My ‘One year anniversary’ Outdoors Column is now available in the Pembroke Daily Observer. If you’ve never read the Pembroke paper, do yourself a favour and check it out!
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Spring, a breath of fresh air for area sportsmen!
(Jeff Morrison, the Daily Observer’s newest columnist, offers up his take on the great outdoors.)
With scant few hunting or fishing opportunities at this time, Valley sportsmen are dealing with the calm before the storm.
I don’t know about you but the arrival of spring can’t come soon enough! Winter may have its merit but after five long months of its icy grip, enough is enough! Besides, there’s just something unique about spring to get your blood pumping. Perhaps it’s the impending kick-off to trout and turkey season or the aura of rebirth created by seasonal change that rejuvenates the soul of true outdoorsmen, who knows. To hear the thumping drum of that first grouse of the year, or to catch a glimpse of the first wild garlic shoot pocking its head out of the forest floor, are all tell-tail sights that a new season is afoot. I realize spring imagery is difficult to imagine now with two feet of snow on the ground, but at least we’re on the homeward stretch and before you can say, pass the bug spray, we’ll be breaking out the turkey calls and trout tackle like they’re going out of style!
With only a month or so until the province’s turkey opener, hunters are reminded that if you should happen to harvest a gobbler this spring, you only have until noon the next day to report it. Dial 1-800-288-1155, select the Turkey Harvest Reporting option and have your Hunting Card available. You will be asked questions about your hunt and location of harvest, and will need to identify the age and sex of your bird. To purchase a license using the automated phone line, you may call the same 1-800 number until April 30. Your wild turkey license and game seal will be mailed the next business day. From all accounts we should be in-store for another great gobbler season!
Valley Heritage Radio
Be sure to tune into Valley Heritage Radio 98.7 FM, for a new show airing the last Saturday of each month. Hosted by my old pal Brian Corbin of the Arnprior Fish and Game Club, the new radio show boasts copious outdoor action tempered with a touch of local flavour. Brian’s new radio spot will focus on the local service club scene and have features like conservation corner. This month’s spotlight is on birding and bird house construction, followed by turkeys and whitetail food plots in April.
Since the closure of the famous Deux-Rivières ferry three years ago, folks in the upper Ottawa Valley wishing to ‘jump the river’ were forced to either cross at Swisha, or travel much further up to Témiscaming. As someone who’s travelled the valley to access Quebec trout waters each spring for the past 25 years, trust me this ferry closure has been a royal pain! But alas, news from our ZEC office across the river indicates that a new ferry is being constructed in Mattawa. If anyone has heard rumblings if this new Mattawa ferry, please drop me a line and I will outline more details in my April column.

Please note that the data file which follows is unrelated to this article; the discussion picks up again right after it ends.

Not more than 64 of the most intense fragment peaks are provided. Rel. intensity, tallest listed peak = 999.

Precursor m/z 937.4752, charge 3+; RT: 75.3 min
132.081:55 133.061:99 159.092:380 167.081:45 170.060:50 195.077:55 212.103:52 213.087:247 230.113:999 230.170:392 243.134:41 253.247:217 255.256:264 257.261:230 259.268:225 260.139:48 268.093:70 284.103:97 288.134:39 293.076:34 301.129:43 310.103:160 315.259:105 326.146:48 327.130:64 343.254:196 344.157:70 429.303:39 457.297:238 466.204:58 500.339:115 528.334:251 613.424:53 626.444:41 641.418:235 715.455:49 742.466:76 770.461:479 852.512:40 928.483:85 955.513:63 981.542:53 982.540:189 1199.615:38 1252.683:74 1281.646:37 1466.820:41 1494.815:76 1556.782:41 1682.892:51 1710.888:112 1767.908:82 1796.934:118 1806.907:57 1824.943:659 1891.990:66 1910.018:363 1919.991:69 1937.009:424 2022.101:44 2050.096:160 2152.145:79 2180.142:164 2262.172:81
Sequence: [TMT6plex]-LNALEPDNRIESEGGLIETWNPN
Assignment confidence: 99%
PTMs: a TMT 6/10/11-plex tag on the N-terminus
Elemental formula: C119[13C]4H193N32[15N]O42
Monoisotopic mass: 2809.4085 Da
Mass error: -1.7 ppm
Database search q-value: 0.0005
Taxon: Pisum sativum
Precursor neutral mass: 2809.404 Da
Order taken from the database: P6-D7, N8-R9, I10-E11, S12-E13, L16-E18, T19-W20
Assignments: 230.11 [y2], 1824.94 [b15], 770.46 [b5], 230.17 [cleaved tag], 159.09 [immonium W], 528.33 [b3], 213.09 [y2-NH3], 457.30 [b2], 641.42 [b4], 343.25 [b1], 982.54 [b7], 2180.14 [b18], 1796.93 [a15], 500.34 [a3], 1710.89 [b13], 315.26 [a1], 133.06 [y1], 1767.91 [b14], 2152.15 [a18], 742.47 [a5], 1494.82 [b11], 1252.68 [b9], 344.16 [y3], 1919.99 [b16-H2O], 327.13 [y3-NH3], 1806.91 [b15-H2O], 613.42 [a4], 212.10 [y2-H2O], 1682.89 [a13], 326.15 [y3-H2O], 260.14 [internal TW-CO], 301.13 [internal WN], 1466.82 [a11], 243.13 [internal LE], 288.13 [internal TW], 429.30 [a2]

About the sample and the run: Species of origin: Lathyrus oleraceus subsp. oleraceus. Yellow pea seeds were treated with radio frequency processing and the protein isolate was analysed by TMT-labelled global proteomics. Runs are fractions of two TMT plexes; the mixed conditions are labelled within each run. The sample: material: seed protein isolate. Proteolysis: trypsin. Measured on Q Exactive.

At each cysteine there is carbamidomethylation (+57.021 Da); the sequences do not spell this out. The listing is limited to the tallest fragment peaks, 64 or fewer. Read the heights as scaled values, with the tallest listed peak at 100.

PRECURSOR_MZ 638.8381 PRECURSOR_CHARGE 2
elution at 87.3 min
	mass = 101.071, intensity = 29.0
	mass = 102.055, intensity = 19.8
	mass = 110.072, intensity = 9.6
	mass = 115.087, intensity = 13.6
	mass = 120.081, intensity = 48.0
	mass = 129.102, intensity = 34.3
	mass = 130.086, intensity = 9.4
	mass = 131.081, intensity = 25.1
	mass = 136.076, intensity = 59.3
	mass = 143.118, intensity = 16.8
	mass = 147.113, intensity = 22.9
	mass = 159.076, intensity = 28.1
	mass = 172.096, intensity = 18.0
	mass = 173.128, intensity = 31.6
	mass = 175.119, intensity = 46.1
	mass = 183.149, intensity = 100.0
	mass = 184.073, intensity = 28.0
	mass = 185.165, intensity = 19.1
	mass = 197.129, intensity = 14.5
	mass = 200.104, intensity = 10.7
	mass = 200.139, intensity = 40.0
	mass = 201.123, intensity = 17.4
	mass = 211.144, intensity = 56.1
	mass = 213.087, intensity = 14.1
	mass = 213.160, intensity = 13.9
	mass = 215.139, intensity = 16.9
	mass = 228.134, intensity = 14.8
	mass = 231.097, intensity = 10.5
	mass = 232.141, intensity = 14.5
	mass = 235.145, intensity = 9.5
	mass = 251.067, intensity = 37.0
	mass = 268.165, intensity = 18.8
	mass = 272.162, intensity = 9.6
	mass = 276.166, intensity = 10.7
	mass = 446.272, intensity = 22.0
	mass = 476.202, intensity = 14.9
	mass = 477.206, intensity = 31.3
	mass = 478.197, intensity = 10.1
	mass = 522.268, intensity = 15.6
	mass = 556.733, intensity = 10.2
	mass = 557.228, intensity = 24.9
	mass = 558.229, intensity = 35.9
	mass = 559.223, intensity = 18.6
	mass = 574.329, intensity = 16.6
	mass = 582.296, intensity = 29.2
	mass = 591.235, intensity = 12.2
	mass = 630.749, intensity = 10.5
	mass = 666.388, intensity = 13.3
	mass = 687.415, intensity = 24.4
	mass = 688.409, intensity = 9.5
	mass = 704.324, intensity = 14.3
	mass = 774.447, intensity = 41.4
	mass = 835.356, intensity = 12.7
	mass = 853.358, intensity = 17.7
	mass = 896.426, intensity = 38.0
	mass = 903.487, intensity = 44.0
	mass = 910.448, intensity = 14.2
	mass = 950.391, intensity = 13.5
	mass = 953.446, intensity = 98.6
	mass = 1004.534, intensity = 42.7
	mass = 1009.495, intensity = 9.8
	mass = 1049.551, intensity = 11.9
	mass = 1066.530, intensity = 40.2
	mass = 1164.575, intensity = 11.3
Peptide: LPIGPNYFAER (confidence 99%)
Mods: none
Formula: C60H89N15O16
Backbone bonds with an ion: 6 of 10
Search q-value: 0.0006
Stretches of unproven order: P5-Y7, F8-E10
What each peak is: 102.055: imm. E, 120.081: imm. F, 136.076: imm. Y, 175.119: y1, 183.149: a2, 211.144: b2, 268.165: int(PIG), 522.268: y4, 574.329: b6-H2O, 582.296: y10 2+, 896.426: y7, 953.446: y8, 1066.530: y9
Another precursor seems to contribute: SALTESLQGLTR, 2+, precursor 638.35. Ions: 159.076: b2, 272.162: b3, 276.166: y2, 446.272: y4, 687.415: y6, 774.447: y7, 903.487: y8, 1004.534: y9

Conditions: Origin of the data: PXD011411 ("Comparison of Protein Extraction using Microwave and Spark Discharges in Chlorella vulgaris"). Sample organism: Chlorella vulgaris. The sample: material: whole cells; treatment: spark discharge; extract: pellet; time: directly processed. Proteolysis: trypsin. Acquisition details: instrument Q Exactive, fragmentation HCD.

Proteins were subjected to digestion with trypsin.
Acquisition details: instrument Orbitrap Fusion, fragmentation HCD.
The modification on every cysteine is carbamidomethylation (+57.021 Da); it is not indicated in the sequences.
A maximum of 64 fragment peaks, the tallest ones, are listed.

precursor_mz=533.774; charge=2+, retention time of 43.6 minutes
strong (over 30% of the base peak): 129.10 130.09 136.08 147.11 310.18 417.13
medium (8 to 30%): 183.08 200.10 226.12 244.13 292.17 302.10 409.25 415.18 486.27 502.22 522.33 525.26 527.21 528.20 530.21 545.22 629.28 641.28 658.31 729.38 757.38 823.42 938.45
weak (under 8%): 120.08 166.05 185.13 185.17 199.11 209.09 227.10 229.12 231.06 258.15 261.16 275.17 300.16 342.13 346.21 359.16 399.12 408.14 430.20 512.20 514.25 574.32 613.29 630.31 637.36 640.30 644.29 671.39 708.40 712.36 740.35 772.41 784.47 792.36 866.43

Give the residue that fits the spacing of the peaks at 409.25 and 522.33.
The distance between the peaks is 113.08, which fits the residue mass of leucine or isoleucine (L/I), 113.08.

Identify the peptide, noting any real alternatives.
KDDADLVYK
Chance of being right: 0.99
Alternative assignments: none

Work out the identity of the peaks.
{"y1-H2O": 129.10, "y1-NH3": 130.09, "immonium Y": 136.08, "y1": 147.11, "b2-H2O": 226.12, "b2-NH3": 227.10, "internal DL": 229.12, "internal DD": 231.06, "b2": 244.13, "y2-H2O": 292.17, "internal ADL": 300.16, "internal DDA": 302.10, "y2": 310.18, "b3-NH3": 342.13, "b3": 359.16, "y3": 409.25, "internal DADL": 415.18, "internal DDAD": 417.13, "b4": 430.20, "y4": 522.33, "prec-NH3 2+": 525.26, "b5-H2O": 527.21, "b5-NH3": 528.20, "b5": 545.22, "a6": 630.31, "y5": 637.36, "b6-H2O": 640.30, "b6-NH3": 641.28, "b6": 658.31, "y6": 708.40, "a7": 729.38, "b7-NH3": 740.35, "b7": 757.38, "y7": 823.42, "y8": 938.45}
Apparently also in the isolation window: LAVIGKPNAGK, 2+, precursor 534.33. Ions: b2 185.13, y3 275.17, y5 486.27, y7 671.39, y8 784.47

Valley fishing Show
Speaking of April, the 14th Annual Valley Fishing and Outdoors Show arrives next month! The brainchild of Valley boy Dave Arbour, this year’s show is set for April 4- 6 at the Carp Fairgrounds and Arena, and will feature everything from casting ponds to archery, shooting and fishing simulators. With more than 100 exhibitors and lots of hunting and fishing equipment, this event is a must do for Valley sportsmen. The awesome thing about this show is you’re bound to run into someone you know. For more information, contact: Dave Arbour at 613)-257-7489.
Huts be gone!
The March 31 ice-hut removal date for Pembroke District seems to arrive too early for hut operators and anglers alike. Folks in Pembroke district have until the end of the month to haul their huts away and remember that MNR law enforcement doesn’t take kindly to anglers who allow huts to end up in waterways after ice out; which poses a hazard to anglers and boaters. Anyone who has not removed their ice hut by March 31 is in violation of the Fish and Wildlife Conservation Act and could face charges. Take note that winter angling remains open on most lakes and rivers after all the huts are gone; however, ice conditions tend to be sketchy and unsafe by that point.
This month marks the one year anniversary of my Outdoors Guy column in the Pembroke Daily Observer. I would very much like to thank Managing Editor Anthony Dixon and Publisher Jim Kwiatkowski for the opportunity of contributing to this fine publication on a regular basis. Sharing a passion and love for the Great Outdoors with folks in the Valley is something I am very proud of.
Please feel free to email me anytime (email@example.com) with suggestions or observation from your own hunting and fishing endeavors.